is used to reduce spatial resolution of the feature maps to match target output size and also to match the number of output features map as per the attention configuration. Fig 

3 shows an overview of the partial attention mechanism used, where are the current target feature maps for attention to applying (before reducing the feature map width and height for each block) of each convolution block of the classifier. Attention weights are learned using attention parameters . Feature-wise attention is applied over the convolved feature maps and summed up using the attention weights. The attended features map is again concatenated with the target feature map to preserve the original information. To reduce aliasing effect we use another convolutional layer to get the attended output .

(1)
Fig. 3: Partial attention over feature maps

Dense Residual Inception module

We have used an improved inception block proposed in [18]

as a baseline of our new inception blocks, where block-based convolution layers, residual and skip connections were used to ensure rich feature representation. We have added a primary residual connection from the clock input to the output as shown in Fig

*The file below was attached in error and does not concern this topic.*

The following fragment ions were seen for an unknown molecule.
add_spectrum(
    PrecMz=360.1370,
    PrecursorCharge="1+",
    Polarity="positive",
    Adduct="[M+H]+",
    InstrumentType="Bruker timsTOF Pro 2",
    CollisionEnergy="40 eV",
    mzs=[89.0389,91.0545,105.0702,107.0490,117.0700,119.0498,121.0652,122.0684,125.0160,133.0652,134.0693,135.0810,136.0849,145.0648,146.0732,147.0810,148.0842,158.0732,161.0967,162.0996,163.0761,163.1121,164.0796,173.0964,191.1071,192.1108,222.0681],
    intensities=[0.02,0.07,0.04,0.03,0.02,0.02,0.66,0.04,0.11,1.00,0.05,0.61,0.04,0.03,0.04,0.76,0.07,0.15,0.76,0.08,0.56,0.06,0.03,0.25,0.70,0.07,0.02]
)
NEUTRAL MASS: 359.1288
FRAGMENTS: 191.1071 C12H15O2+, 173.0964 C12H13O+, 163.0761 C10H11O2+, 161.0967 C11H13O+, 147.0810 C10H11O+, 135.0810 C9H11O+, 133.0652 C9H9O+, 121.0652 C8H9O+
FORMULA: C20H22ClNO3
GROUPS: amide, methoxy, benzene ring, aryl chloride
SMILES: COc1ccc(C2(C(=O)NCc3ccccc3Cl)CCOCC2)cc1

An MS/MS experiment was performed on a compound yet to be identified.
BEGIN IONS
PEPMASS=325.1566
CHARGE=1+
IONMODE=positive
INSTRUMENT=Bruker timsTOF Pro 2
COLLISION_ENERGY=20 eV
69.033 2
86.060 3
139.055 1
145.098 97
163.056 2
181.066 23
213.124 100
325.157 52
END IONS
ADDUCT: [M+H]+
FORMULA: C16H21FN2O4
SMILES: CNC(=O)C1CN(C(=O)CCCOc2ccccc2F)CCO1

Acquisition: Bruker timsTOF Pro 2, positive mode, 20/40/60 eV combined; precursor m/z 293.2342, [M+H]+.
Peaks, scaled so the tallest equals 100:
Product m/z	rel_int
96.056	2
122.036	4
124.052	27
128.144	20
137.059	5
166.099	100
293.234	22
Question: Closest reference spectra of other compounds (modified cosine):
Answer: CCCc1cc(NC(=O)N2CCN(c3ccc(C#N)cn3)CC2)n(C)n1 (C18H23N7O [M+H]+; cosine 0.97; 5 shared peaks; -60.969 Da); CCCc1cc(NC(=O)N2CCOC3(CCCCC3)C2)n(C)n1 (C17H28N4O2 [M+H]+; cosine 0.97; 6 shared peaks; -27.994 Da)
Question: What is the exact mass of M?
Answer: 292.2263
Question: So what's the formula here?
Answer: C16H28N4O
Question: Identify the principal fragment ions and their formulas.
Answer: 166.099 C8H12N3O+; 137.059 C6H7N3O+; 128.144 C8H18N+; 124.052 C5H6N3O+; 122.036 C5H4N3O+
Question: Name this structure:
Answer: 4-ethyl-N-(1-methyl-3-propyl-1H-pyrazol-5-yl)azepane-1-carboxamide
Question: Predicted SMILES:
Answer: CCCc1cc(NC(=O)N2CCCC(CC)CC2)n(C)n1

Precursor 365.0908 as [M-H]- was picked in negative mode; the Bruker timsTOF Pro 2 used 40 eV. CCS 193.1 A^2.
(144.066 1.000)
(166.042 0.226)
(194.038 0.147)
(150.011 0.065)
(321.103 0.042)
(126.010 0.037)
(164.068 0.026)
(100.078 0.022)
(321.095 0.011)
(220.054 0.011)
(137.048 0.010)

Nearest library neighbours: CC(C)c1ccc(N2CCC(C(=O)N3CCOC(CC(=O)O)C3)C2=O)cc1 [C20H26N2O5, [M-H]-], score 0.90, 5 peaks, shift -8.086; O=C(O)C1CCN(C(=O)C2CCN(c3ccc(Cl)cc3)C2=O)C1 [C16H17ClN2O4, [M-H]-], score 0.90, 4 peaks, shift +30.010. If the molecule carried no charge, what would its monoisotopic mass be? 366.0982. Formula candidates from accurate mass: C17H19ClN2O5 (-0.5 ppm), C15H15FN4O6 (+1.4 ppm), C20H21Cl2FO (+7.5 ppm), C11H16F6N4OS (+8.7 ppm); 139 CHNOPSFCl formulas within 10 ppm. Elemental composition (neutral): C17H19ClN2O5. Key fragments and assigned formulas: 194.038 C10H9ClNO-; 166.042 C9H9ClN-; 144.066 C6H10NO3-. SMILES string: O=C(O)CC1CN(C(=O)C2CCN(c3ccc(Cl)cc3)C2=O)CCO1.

4 to augment the network with block input features and also to solve the vanishing gradient problem for a very deep network. Apart from that, we have used a residual connection in the and convolutional layers of the block; these connections improve the network feature representations capability and also slightly reduces training convergence time. The final concatenated intermediate output features map of the block is convolved with another convolutional layer to reduce aliasing. A residual connection is added with convolved input features to make sure that both of the features may have the same number of output filters. Additionally, we have used a convolution factorization version Fig 5 of the same module for the classifier. Convolutional factorization adds efficiency of doing a convolution of a specific spatial dimension with low computational cost.